Thursday, January 6, 2011

Effect of a Company Merger or Consolidation on the Enforceability of Non-Competition Agreements Under Ohio Law

Under Ohio law there are many different factors that control whether a non-competition agreement is enforceable. Enforceability may depend on the reasonableness of the agreement, whether there is mutuality of obligation between the parties, or the industry or profession in which the agreement takes place. But are non-competition agreements still enforceable if a business consolidates or mergers with another company? This post covers a recent ruling by Ohio's First Appellate District that addresses this issue directly. 

In Acordia of Ohio, L.L.C. v. Fishel, 2010-Ohio-6235 (1st Dist. Hamilton Co., Dec. 17, 2010), Acordia, an insurance agency, filed an injunctive relief action against a competitor company and four former employees for violation of non-competition agreements that the employees had signed when they initially began their employment with the company.  However, Acordia was a company that was the product of various corporate mergers, and all of the non-compete agreements were signed with predecessor companies. In fact, Acordia was the product of 6 different mergers, acquisitions, or name changes over an eight year period.   

Under Ohio law, noncompete agreements transfer to a successor corporation in a merger or consolidation. Ohio Revised Code 1701.82(A)(3) specifically provides that "[w]hen a merger or consolidation becomes effective * *  * [t]he surviving or new entity possess all assets and property of every description, and every interest in the assets and property, wherever located, and the rights, privileges, immunities, powers *** each constituent entity." Therefore, successor companies inherit all assets and rights of the predecessor corporation, including the rights of any valid noncompete agreements.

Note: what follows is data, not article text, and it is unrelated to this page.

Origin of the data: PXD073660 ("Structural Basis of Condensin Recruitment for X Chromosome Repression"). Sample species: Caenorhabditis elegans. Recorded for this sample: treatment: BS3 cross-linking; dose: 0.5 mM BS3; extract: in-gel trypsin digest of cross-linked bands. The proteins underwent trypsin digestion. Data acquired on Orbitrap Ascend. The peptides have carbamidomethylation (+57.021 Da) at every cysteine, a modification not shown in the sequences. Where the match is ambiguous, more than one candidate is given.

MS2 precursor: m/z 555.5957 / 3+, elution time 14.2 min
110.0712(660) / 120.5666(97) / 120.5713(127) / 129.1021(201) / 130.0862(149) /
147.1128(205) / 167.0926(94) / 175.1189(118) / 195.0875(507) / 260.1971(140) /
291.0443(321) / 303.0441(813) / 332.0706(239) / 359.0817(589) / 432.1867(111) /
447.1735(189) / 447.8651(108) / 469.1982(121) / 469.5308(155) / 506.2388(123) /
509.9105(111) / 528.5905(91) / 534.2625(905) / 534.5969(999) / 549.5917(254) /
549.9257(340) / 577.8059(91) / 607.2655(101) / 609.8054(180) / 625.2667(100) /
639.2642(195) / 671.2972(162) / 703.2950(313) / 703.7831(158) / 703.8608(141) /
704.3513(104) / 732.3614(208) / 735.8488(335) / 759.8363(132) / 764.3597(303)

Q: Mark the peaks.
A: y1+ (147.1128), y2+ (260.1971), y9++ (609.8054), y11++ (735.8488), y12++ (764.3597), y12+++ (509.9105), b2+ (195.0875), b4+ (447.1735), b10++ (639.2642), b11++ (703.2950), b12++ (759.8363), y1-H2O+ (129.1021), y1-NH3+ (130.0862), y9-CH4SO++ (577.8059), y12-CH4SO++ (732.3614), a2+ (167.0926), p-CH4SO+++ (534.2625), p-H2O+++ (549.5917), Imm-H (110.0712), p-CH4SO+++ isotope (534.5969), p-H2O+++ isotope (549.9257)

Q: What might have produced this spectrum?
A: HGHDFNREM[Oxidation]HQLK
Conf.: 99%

However, just because a successor company inherits the rights to a predecessor's noncompete agreements, this does not necessarily mean that they have the right to enforce them. In Acordia, the court looked at the specific language of the non-competition agreements of the predecessor business that the successor company had inherited. What the court found was that the agreements specifically prohibited the employee from competing only with the predecessor corporation and not the successor.  

More specifically, the court found that since each predecessor company had either changed its name or merged into a new organization, the time limitations attached to each non-competition agreement began to run at the time of each merger or name change. This happened because each predecessor company ceased to exist following each respective mergers. Therefore, the four employees employment with the predecessor companies was necessarily terminated at that time of each respective merger, which subsequently triggered the time period on each employee's non-competition agreement. 

When Acordia finally brought its lawsuit when its employees left for a competitor, all four of the non-competes had already been triggered and had expired. Accordingly, the court found the non-competes to be unenforceable. 

So what can businesses learn from this decision? Non-competition agreements can survive mergers and other business formation changes. However, the event of a merger or acquisition of a company can trigger the beginning of time limitations attached to noncompetes. If your company has recently undergone a merger, acquisition, consolidation, or some other change in business formation or name, check your business's agreements.  Make sure that the language in the agreement allows for some flexibility in its enforceability in the event of a change in form. Also, be proactive. Consider including specific language in agreements that take in to account the possibility of merger, consolidation, and acquisition.